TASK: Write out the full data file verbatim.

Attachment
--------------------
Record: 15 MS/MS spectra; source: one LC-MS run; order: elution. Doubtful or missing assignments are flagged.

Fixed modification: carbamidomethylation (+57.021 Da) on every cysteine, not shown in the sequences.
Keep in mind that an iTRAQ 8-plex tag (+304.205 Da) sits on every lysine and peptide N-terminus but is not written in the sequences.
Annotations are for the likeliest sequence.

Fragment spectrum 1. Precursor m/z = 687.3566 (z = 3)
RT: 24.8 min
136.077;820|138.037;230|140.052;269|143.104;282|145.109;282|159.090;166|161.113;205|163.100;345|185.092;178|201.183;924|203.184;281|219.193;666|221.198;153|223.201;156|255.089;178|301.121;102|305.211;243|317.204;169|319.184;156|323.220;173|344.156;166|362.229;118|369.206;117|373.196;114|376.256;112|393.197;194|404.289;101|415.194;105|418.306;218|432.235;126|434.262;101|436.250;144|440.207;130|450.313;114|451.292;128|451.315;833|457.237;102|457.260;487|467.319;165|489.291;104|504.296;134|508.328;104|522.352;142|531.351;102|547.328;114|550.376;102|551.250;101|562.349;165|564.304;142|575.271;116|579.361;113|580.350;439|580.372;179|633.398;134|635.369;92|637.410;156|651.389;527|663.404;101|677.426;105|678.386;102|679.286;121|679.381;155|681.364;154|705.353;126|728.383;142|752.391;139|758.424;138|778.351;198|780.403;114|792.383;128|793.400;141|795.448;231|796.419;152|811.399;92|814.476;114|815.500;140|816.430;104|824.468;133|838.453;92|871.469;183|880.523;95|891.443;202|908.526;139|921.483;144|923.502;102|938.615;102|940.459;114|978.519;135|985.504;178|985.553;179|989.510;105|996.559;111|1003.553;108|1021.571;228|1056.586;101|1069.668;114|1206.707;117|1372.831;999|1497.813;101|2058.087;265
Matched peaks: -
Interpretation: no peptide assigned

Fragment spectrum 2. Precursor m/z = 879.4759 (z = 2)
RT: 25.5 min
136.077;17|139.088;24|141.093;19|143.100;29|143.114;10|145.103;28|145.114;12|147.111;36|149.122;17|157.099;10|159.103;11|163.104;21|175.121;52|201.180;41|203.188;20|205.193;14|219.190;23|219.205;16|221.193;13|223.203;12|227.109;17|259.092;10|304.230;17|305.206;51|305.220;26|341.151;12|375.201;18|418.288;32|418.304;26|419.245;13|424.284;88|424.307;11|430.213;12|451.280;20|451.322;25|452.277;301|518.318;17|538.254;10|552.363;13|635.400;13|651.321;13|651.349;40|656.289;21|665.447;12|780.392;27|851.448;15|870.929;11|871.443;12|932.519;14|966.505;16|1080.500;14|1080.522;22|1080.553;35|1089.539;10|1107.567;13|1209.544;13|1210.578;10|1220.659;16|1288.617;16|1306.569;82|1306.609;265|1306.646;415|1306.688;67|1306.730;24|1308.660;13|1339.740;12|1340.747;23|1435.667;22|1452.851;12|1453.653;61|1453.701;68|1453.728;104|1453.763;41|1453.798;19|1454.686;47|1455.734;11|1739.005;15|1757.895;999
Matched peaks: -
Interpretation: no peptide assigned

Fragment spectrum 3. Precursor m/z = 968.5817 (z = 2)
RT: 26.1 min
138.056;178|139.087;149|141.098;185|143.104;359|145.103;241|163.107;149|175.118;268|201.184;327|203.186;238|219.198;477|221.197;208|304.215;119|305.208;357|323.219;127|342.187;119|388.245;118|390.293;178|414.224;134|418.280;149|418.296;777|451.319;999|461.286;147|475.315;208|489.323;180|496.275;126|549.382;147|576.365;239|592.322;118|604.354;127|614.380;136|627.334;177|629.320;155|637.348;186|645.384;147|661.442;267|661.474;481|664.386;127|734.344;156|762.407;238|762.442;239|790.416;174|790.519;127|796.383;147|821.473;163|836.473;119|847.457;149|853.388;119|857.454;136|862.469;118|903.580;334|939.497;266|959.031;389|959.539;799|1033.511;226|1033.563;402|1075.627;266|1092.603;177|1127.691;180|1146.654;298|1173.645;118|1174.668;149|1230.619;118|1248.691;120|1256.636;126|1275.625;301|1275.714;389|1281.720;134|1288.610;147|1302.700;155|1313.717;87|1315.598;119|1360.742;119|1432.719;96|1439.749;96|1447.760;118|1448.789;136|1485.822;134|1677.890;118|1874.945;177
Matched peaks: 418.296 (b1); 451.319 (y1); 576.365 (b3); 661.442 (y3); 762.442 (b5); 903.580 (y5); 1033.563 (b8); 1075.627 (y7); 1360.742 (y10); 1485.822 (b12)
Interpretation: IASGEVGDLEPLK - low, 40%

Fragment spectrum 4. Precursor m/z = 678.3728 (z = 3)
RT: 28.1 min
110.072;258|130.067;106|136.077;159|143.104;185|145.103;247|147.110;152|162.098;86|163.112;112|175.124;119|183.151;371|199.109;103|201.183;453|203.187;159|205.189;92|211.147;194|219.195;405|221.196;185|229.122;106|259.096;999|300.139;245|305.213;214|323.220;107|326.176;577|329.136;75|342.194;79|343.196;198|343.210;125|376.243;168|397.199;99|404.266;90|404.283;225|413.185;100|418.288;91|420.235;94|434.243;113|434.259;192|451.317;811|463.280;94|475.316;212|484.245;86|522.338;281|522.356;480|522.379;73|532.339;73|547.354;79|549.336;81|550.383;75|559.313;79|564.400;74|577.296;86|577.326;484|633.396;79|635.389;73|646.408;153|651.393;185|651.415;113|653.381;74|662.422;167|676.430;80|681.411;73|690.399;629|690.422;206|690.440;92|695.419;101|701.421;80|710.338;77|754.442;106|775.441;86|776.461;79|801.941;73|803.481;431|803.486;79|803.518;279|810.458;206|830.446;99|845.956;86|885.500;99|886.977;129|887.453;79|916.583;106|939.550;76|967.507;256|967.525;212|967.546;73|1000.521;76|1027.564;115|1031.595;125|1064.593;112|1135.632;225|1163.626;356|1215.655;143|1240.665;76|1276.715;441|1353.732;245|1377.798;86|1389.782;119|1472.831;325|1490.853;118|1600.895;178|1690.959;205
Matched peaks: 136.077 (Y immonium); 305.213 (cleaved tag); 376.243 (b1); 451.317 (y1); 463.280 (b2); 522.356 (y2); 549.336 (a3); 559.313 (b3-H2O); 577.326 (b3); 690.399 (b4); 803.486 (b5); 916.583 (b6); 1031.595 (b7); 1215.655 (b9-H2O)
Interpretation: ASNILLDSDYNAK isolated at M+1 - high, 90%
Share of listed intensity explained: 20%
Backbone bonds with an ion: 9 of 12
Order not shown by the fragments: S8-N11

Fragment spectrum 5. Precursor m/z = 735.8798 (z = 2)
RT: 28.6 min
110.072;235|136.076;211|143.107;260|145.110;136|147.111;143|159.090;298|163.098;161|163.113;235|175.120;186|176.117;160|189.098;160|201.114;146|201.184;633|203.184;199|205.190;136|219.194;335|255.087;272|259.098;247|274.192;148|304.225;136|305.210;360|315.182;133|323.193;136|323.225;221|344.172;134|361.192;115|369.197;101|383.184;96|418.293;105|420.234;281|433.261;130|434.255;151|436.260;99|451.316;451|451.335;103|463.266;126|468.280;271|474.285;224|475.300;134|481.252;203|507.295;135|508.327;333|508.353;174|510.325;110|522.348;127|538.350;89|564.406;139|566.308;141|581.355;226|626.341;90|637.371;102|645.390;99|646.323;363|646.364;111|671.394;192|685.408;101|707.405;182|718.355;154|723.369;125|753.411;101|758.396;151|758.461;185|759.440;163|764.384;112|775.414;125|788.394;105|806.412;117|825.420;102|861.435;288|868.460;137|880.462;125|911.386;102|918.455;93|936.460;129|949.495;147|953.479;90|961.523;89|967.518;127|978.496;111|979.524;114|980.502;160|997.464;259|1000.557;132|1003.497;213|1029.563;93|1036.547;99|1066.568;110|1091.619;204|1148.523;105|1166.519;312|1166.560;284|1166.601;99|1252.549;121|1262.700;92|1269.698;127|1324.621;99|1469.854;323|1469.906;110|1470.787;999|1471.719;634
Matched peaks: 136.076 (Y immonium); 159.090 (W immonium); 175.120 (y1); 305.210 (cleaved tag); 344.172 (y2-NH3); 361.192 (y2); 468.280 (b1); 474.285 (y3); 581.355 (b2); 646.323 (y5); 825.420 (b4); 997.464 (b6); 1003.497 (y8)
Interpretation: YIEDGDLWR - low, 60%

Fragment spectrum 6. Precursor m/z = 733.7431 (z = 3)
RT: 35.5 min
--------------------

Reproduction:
Record: 15 MS/MS spectra; source: one LC-MS run; order: elution. Doubtful or missing assignments are flagged.

Fixed modification: carbamidomethylation (+57.021 Da) on every cysteine, not shown in the sequences.
Keep in mind that an iTRAQ 8-plex tag (+304.205 Da) sits on every lysine and peptide N-terminus but is not written in the sequences.
Annotations are for the likeliest sequence.

Fragment spectrum 1. Precursor m/z = 687.3566 (z = 3)
RT: 24.8 min
136.077;820|138.037;230|140.052;269|143.104;282|145.109;282|159.090;166|161.113;205|163.100;345|185.092;178|201.183;924|203.184;281|219.193;666|221.198;153|223.201;156|255.089;178|301.121;102|305.211;243|317.204;169|319.184;156|323.220;173|344.156;166|362.229;118|369.206;117|373.196;114|376.256;112|393.197;194|404.289;101|415.194;105|418.306;218|432.235;126|434.262;101|436.250;144|440.207;130|450.313;114|451.292;128|451.315;833|457.237;102|457.260;487|467.319;165|489.291;104|504.296;134|508.328;104|522.352;142|531.351;102|547.328;114|550.376;102|551.250;101|562.349;165|564.304;142|575.271;116|579.361;113|580.350;439|580.372;179|633.398;134|635.369;92|637.410;156|651.389;527|663.404;101|677.426;105|678.386;102|679.286;121|679.381;155|681.364;154|705.353;126|728.383;142|752.391;139|758.424;138|778.351;198|780.403;114|792.383;128|793.400;141|795.448;231|796.419;152|811.399;92|814.476;114|815.500;140|816.430;104|824.468;133|838.453;92|871.469;183|880.523;95|891.443;202|908.526;139|921.483;144|923.502;102|938.615;102|940.459;114|978.519;135|985.504;178|985.553;179|989.510;105|996.559;111|1003.553;108|1021.571;228|1056.586;101|1069.668;114|1206.707;117|1372.831;999|1497.813;101|2058.087;265
Matched peaks: -
Interpretation: no peptide assigned

Fragment spectrum 2. Precursor m/z = 879.4759 (z = 2)
RT: 25.5 min
136.077;17|139.088;24|141.093;19|143.100;29|143.114;10|145.103;28|145.114;12|147.111;36|149.122;17|157.099;10|159.103;11|163.104;21|175.121;52|201.180;41|203.188;20|205.193;14|219.190;23|219.205;16|221.193;13|223.203;12|227.109;17|259.092;10|304.230;17|305.206;51|305.220;26|341.151;12|375.201;18|418.288;32|418.304;26|419.245;13|424.284;88|424.307;11|430.213;12|451.280;20|451.322;25|452.277;301|518.318;17|538.254;10|552.363;13|635.400;13|651.321;13|651.349;40|656.289;21|665.447;12|780.392;27|851.448;15|870.929;11|871.443;12|932.519;14|966.505;16|1080.500;14|1080.522;22|1080.553;35|1089.539;10|1107.567;13|1209.544;13|1210.578;10|1220.659;16|1288.617;16|1306.569;82|1306.609;265|1306.646;415|1306.688;67|1306.730;24|1308.660;13|1339.740;12|1340.747;23|1435.667;22|1452.851;12|1453.653;61|1453.701;68|1453.728;104|1453.763;41|1453.798;19|1454.686;47|1455.734;11|1739.005;15|1757.895;999
Matched peaks: -
Interpretation: no peptide assigned

Fragment spectrum 3. Precursor m/z = 968.5817 (z = 2)
RT: 26.1 min
138.056;178|139.087;149|141.098;185|143.104;359|145.103;241|163.107;149|175.118;268|201.184;327|203.186;238|219.198;477|221.197;208|304.215;119|305.208;357|323.219;127|342.187;119|388.245;118|390.293;178|414.224;134|418.280;149|418.296;777|451.319;999|461.286;147|475.315;208|489.323;180|496.275;126|549.382;147|576.365;239|592.322;118|604.354;127|614.380;136|627.334;177|629.320;155|637.348;186|645.384;147|661.442;267|661.474;481|664.386;127|734.344;156|762.407;238|762.442;239|790.416;174|790.519;127|796.383;147|821.473;163|836.473;119|847.457;149|853.388;119|857.454;136|862.469;118|903.580;334|939.497;266|959.031;389|959.539;799|1033.511;226|1033.563;402|1075.627;266|1092.603;177|1127.691;180|1146.654;298|1173.645;118|1174.668;149|1230.619;118|1248.691;120|1256.636;126|1275.625;301|1275.714;389|1281.720;134|1288.610;147|1302.700;155|1313.717;87|1315.598;119|1360.742;119|1432.719;96|1439.749;96|1447.760;118|1448.789;136|1485.822;134|1677.890;118|1874.945;177
Matched peaks: 418.296 (b1); 451.319 (y1); 576.365 (b3); 661.442 (y3); 762.442 (b5); 903.580 (y5); 1033.563 (b8); 1075.627 (y7); 1360.742 (y10); 1485.822 (b12)
Interpretation: IASGEVGDLEPLK - low, 40%

Fragment spectrum 4. Precursor m/z = 678.3728 (z = 3)
RT: 28.1 min
110.072;258|130.067;106|136.077;159|143.104;185|145.103;247|147.110;152|162.098;86|163.112;112|175.124;119|183.151;371|199.109;103|201.183;453|203.187;159|205.189;92|211.147;194|219.195;405|221.196;185|229.122;106|259.096;999|300.139;245|305.213;214|323.220;107|326.176;577|329.136;75|342.194;79|343.196;198|343.210;125|376.243;168|397.199;99|404.266;90|404.283;225|413.185;100|418.288;91|420.235;94|434.243;113|434.259;192|451.317;811|463.280;94|475.316;212|484.245;86|522.338;281|522.356;480|522.379;73|532.339;73|547.354;79|549.336;81|550.383;75|559.313;79|564.400;74|577.296;86|577.326;484|633.396;79|635.389;73|646.408;153|651.393;185|651.415;113|653.381;74|662.422;167|676.430;80|681.411;73|690.399;629|690.422;206|690.440;92|695.419;101|701.421;80|710.338;77|754.442;106|775.441;86|776.461;79|801.941;73|803.481;431|803.486;79|803.518;279|810.458;206|830.446;99|845.956;86|885.500;99|886.977;129|887.453;79|916.583;106|939.550;76|967.507;256|967.525;212|967.546;73|1000.521;76|1027.564;115|1031.595;125|1064.593;112|1135.632;225|1163.626;356|1215.655;143|1240.665;76|1276.715;441|1353.732;245|1377.798;86|1389.782;119|1472.831;325|1490.853;118|1600.895;178|1690.959;205
Matched peaks: 136.077 (Y immonium); 305.213 (cleaved tag); 376.243 (b1); 451.317 (y1); 463.280 (b2); 522.356 (y2); 549.336 (a3); 559.313 (b3-H2O); 577.326 (b3); 690.399 (b4); 803.486 (b5); 916.583 (b6); 1031.595 (b7); 1215.655 (b9-H2O)
Interpretation: ASNILLDSDYNAK isolated at M+1 - high, 90%
Share of listed intensity explained: 20%
Backbone bonds with an ion: 9 of 12
Order not shown by the fragments: S8-N11

Fragment spectrum 5. Precursor m/z = 735.8798 (z = 2)
RT: 28.6 min
110.072;235|136.076;211|143.107;260|145.110;136|147.111;143|159.090;298|163.098;161|163.113;235|175.120;186|176.117;160|189.098;160|201.114;146|201.184;633|203.184;199|205.190;136|219.194;335|255.087;272|259.098;247|274.192;148|304.225;136|305.210;360|315.182;133|323.193;136|323.225;221|344.172;134|361.192;115|369.197;101|383.184;96|418.293;105|420.234;281|433.261;130|434.255;151|436.260;99|451.316;451|451.335;103|463.266;126|468.280;271|474.285;224|475.300;134|481.252;203|507.295;135|508.327;333|508.353;174|510.325;110|522.348;127|538.350;89|564.406;139|566.308;141|581.355;226|626.341;90|637.371;102|645.390;99|646.323;363|646.364;111|671.394;192|685.408;101|707.405;182|718.355;154|723.369;125|753.411;101|758.396;151|758.461;185|759.440;163|764.384;112|775.414;125|788.394;105|806.412;117|825.420;102|861.435;288|868.460;137|880.462;125|911.386;102|918.455;93|936.460;129|949.495;147|953.479;90|961.523;89|967.518;127|978.496;111|979.524;114|980.502;160|997.464;259|1000.557;132|1003.497;213|1029.563;93|1036.547;99|1066.568;110|1091.619;204|1148.523;105|1166.519;312|1166.560;284|1166.601;99|1252.549;121|1262.700;92|1269.698;127|1324.621;99|1469.854;323|1469.906;110|1470.787;999|1471.719;634
Matched peaks: 136.076 (Y immonium); 159.090 (W immonium); 175.120 (y1); 305.210 (cleaved tag); 344.172 (y2-NH3); 361.192 (y2); 468.280 (b1); 474.285 (y3); 581.355 (b2); 646.323 (y5); 825.420 (b4); 997.464 (b6); 1003.497 (y8)
Interpretation: YIEDGDLWR - low, 60%

Fragment spectrum 6. Precursor m/z = 733.7431 (z = 3)
RT: 35.5 min